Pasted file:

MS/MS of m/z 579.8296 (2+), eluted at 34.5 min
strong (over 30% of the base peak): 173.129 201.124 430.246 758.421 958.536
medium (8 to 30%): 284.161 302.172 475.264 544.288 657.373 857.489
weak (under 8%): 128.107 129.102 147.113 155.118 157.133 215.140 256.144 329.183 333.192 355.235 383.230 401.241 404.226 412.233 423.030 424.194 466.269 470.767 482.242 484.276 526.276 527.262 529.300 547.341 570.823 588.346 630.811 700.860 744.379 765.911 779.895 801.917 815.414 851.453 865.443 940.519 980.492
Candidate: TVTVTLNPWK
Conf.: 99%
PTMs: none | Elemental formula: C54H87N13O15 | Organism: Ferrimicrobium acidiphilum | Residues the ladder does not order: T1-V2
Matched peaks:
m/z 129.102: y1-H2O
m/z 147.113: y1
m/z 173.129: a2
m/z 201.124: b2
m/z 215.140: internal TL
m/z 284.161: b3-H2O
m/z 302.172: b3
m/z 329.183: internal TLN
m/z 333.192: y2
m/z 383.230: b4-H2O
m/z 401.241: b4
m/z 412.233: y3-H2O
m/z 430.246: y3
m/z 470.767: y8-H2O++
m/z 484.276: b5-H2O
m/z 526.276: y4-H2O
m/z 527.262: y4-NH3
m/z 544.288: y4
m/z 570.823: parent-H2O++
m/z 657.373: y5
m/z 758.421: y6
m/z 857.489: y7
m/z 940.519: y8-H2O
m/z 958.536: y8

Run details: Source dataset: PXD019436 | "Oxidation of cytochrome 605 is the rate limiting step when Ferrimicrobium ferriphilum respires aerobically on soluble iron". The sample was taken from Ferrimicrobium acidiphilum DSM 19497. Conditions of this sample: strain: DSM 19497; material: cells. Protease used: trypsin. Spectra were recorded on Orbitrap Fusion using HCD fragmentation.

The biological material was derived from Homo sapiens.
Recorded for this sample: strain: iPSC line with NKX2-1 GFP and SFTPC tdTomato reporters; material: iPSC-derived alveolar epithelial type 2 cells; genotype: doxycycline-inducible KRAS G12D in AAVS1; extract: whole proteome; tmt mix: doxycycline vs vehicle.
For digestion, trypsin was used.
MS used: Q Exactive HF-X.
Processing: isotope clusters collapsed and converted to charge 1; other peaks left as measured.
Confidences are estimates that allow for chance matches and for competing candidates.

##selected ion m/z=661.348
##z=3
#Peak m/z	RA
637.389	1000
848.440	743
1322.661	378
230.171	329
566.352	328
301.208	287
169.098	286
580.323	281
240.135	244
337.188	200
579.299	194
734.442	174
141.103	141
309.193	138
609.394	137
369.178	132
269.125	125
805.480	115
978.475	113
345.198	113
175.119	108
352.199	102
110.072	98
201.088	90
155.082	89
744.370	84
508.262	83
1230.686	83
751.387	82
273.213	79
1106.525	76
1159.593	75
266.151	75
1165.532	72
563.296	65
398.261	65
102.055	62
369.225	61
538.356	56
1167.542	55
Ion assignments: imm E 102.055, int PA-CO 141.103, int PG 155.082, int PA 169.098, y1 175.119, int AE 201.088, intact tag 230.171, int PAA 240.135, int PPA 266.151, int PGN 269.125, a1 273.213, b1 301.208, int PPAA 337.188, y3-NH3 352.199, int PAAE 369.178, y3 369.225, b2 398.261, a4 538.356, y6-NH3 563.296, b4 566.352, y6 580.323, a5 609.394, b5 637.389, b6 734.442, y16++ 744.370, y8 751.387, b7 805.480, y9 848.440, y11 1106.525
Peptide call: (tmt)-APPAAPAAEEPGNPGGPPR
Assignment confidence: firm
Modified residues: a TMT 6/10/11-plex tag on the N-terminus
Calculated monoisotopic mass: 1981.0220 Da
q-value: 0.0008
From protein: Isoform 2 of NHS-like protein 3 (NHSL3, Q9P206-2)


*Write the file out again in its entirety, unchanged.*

MS/MS of m/z 579.8296 (2+), eluted at 34.5 min
strong (over 30% of the base peak): 173.129 201.124 430.246 758.421 958.536
medium (8 to 30%): 284.161 302.172 475.264 544.288 657.373 857.489
weak (under 8%): 128.107 129.102 147.113 155.118 157.133 215.140 256.144 329.183 333.192 355.235 383.230 401.241 404.226 412.233 423.030 424.194 466.269 470.767 482.242 484.276 526.276 527.262 529.300 547.341 570.823 588.346 630.811 700.860 744.379 765.911 779.895 801.917 815.414 851.453 865.443 940.519 980.492
Candidate: TVTVTLNPWK
Conf.: 99%
PTMs: none | Elemental formula: C54H87N13O15 | Organism: Ferrimicrobium acidiphilum | Residues the ladder does not order: T1-V2
Matched peaks:
m/z 129.102: y1-H2O
m/z 147.113: y1
m/z 173.129: a2
m/z 201.124: b2
m/z 215.140: internal TL
m/z 284.161: b3-H2O
m/z 302.172: b3
m/z 329.183: internal TLN
m/z 333.192: y2
m/z 383.230: b4-H2O
m/z 401.241: b4
m/z 412.233: y3-H2O
m/z 430.246: y3
m/z 470.767: y8-H2O++
m/z 484.276: b5-H2O
m/z 526.276: y4-H2O
m/z 527.262: y4-NH3
m/z 544.288: y4
m/z 570.823: parent-H2O++
m/z 657.373: y5
m/z 758.421: y6
m/z 857.489: y7
m/z 940.519: y8-H2O
m/z 958.536: y8

Run details: Source dataset: PXD019436 | "Oxidation of cytochrome 605 is the rate limiting step when Ferrimicrobium ferriphilum respires aerobically on soluble iron". The sample was taken from Ferrimicrobium acidiphilum DSM 19497. Conditions of this sample: strain: DSM 19497; material: cells. Protease used: trypsin. Spectra were recorded on Orbitrap Fusion using HCD fragmentation.

The biological material was derived from Homo sapiens.
Recorded for this sample: strain: iPSC line with NKX2-1 GFP and SFTPC tdTomato reporters; material: iPSC-derived alveolar epithelial type 2 cells; genotype: doxycycline-inducible KRAS G12D in AAVS1; extract: whole proteome; tmt mix: doxycycline vs vehicle.
For digestion, trypsin was used.
MS used: Q Exactive HF-X.
Processing: isotope clusters collapsed and converted to charge 1; other peaks left as measured.
Confidences are estimates that allow for chance matches and for competing candidates.

##selected ion m/z=661.348
##z=3
#Peak m/z	RA
637.389	1000
848.440	743
1322.661	378
230.171	329
566.352	328
301.208	287
169.098	286
580.323	281
240.135	244
337.188	200
579.299	194
734.442	174
141.103	141
309.193	138
609.394	137
369.178	132
269.125	125
805.480	115
978.475	113
345.198	113
175.119	108
352.199	102
110.072	98
201.088	90
155.082	89
744.370	84
508.262	83
1230.686	83
751.387	82
273.213	79
1106.525	76
1159.593	75
266.151	75
1165.532	72
563.296	65
398.261	65
102.055	62
369.225	61
538.356	56
1167.542	55
Ion assignments: imm E 102.055, int PA-CO 141.103, int PG 155.082, int PA 169.098, y1 175.119, int AE 201.088, intact tag 230.171, int PAA 240.135, int PPA 266.151, int PGN 269.125, a1 273.213, b1 301.208, int PPAA 337.188, y3-NH3 352.199, int PAAE 369.178, y3 369.225, b2 398.261, a4 538.356, y6-NH3 563.296, b4 566.352, y6 580.323, a5 609.394, b5 637.389, b6 734.442, y16++ 744.370, y8 751.387, b7 805.480, y9 848.440, y11 1106.525
Peptide call: (tmt)-APPAAPAAEEPGNPGGPPR
Assignment confidence: firm
Modified residues: a TMT 6/10/11-plex tag on the N-terminus
Calculated monoisotopic mass: 1981.0220 Da
q-value: 0.0008
From protein: Isoform 2 of NHS-like protein 3 (NHSL3, Q9P206-2)